The audiologist was perplexed.  I was baffled.  Laura failed completely.  Her individual scores fell below the 5%.  The literature from the testing company suggested that a person with that score was probably not verbal.  At best, the two sides of Laura’s brain were not communicating with each other. Clearly, we needed more answers than the screening test was capable of providing.  I turned to the Internet and typed in: Auditory Processing findingwww.ncapd.organd one of its founders: Dr. Jay Lucker. 

National statistics estimate 1 in 8 children has some type of speech and language difficulty. Auditory Processing Delays (APD) are found in all kinds of children - lots of whom are not adopted.  However, there does seem to be a special variety of APD found in adopted children that may be caused by combination of things - not the least of which is an immature auditory system.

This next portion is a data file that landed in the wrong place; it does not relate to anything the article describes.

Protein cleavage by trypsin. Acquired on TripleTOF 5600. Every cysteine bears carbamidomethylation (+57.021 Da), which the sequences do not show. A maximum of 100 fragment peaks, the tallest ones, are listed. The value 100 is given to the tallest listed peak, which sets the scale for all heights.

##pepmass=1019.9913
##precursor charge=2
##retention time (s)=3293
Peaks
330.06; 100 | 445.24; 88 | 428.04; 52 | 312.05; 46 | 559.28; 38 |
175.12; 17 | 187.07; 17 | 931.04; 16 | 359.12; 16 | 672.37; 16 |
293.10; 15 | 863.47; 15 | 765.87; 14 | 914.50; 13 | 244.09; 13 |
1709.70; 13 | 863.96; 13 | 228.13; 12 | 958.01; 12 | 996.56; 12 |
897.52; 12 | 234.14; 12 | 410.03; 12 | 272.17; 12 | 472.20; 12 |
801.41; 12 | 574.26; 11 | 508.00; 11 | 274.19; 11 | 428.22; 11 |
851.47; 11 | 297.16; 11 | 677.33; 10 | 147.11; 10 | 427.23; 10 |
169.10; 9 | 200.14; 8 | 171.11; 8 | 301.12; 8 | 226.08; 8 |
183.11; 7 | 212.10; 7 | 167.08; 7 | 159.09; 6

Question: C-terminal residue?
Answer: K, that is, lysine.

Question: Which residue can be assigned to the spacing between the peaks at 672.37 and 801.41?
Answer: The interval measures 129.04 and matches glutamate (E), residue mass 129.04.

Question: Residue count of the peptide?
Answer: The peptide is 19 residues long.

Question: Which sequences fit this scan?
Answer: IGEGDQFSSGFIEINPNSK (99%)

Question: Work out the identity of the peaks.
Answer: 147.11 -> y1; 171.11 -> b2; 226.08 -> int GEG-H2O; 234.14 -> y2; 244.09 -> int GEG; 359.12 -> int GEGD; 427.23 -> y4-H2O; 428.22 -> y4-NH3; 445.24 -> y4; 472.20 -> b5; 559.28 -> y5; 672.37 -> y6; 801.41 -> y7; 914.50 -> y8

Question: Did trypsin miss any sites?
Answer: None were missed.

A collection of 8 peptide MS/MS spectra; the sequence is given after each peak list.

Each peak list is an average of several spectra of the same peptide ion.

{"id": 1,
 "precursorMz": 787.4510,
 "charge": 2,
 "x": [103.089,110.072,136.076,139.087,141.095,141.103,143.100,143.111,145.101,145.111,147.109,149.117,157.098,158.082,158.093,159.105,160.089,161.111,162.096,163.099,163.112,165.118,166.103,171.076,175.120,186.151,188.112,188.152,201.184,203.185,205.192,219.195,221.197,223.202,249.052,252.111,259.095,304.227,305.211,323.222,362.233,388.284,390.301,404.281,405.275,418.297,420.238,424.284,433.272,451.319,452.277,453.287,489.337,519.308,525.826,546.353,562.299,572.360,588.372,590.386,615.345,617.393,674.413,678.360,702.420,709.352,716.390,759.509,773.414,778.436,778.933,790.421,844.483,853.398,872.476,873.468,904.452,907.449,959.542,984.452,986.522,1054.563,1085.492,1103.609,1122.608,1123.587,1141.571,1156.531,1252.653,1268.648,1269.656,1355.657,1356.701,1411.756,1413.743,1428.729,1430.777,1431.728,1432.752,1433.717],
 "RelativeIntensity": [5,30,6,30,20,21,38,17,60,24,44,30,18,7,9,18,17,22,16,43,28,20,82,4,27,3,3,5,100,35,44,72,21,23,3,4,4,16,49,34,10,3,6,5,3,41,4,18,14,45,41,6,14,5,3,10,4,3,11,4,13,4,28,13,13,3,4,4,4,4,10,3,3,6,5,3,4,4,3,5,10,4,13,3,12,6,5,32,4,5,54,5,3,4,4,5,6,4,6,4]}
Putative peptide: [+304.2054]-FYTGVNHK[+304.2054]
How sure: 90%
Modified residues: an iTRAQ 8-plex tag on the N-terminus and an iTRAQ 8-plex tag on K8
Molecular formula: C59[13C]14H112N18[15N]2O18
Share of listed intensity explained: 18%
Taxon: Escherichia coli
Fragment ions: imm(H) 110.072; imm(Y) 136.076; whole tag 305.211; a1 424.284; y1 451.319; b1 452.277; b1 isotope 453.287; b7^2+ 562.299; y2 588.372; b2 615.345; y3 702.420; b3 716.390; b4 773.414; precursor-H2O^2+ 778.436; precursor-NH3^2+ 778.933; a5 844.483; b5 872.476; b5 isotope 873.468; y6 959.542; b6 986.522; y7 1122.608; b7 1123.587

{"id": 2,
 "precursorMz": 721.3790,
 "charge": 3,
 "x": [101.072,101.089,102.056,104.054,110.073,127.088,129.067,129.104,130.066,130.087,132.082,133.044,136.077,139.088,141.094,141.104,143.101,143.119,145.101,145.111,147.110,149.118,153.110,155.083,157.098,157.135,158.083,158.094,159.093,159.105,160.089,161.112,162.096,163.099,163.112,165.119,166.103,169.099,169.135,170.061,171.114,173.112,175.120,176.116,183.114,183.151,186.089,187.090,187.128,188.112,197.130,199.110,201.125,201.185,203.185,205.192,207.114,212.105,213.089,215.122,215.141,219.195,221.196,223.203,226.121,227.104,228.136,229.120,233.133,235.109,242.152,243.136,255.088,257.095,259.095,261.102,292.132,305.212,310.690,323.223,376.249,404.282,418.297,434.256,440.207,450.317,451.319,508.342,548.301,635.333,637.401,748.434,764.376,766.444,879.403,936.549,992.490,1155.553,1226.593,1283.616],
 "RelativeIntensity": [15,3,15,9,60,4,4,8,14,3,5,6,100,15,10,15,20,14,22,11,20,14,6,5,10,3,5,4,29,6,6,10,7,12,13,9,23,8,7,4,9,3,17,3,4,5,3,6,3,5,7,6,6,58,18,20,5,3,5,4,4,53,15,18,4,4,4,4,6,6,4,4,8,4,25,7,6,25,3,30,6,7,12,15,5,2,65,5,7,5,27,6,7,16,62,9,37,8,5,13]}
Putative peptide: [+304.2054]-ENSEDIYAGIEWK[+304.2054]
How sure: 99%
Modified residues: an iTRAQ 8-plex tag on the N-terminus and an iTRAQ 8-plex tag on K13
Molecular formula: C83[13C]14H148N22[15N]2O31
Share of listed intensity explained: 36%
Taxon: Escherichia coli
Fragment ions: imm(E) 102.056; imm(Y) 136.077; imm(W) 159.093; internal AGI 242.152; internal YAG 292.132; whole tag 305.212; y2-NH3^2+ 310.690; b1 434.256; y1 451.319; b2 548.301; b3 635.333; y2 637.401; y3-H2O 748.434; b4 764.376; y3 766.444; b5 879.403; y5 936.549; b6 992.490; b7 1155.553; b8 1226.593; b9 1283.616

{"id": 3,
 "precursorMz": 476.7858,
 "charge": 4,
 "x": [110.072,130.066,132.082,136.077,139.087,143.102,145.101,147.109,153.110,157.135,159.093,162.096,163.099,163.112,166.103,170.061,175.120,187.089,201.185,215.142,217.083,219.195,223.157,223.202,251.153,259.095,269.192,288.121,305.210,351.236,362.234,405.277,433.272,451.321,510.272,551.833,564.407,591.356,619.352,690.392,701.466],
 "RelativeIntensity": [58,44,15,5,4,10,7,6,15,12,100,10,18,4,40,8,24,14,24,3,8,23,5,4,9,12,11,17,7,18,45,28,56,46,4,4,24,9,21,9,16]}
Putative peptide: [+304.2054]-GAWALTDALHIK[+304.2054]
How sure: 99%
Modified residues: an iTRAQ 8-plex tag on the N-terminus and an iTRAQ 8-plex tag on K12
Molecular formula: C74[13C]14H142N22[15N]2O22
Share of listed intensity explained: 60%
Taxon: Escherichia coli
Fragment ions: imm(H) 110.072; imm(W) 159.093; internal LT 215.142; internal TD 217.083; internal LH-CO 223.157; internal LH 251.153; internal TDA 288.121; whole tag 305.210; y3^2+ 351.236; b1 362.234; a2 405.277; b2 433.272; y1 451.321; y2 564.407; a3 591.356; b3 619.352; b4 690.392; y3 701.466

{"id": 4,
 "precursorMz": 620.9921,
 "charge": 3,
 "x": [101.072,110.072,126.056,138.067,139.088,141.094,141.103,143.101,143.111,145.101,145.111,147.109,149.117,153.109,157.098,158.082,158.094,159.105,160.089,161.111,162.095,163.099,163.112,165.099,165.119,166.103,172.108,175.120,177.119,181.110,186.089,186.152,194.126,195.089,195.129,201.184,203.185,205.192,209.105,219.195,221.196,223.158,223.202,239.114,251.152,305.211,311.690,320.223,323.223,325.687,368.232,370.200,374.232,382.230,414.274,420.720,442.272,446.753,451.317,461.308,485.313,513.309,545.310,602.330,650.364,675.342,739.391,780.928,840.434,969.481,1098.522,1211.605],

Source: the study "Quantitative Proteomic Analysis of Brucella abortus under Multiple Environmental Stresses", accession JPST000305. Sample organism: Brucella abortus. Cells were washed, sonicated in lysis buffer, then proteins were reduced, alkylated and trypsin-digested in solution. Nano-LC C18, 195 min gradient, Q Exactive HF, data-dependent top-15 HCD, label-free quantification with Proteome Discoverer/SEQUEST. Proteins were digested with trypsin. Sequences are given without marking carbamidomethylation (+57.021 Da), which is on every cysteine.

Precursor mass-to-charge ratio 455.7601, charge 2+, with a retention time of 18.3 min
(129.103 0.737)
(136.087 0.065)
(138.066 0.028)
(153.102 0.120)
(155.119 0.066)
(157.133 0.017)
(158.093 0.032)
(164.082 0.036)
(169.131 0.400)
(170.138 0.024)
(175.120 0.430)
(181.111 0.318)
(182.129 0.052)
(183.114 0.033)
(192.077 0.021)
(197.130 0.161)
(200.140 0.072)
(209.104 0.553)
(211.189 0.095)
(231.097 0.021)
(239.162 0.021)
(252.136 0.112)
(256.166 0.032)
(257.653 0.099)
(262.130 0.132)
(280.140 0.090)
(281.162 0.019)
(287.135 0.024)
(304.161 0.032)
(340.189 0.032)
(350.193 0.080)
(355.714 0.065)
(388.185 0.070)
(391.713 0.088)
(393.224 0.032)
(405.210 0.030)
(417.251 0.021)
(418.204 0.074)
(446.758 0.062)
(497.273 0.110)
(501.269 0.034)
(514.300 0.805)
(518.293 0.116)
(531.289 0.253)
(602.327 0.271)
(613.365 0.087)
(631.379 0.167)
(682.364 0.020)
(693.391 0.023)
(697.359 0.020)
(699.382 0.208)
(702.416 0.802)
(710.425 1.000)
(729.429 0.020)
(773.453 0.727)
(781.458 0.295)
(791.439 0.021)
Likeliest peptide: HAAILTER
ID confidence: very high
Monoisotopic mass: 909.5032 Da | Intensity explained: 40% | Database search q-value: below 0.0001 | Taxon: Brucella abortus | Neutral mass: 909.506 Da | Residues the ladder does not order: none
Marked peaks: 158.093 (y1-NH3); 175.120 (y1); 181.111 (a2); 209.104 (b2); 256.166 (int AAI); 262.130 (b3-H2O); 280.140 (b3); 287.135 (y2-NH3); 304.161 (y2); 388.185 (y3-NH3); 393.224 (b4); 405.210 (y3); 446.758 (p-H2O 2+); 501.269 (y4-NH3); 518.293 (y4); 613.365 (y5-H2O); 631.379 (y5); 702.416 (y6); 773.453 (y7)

I’ve only met Dr. J once and found him kind, compassionate and very skilled in what he does.   He and other professionals have a clinic in Alexandria, Virginia where a large part of their practices are adopted children.  We flew across the country in August, 2002 to get a complete assessment of Laura’s situation. 

Laura was very eager for the testing to begin.  She wanted to find the problem and get rid of it before any of her peers figured out her secret.  Testing is normally done over several days but since we had traveled such a great distance and needed to get a plan together before school started it was compressed into an afternoon.  We all agreed to this based on Laura’s age (15 years, 10 months) and determination to proceed.  

Dr. J started out with a repeat audiogram (hearing test) then moving to the earphones and pre-recorded testing.  This time I got a list of answers so I could follow along.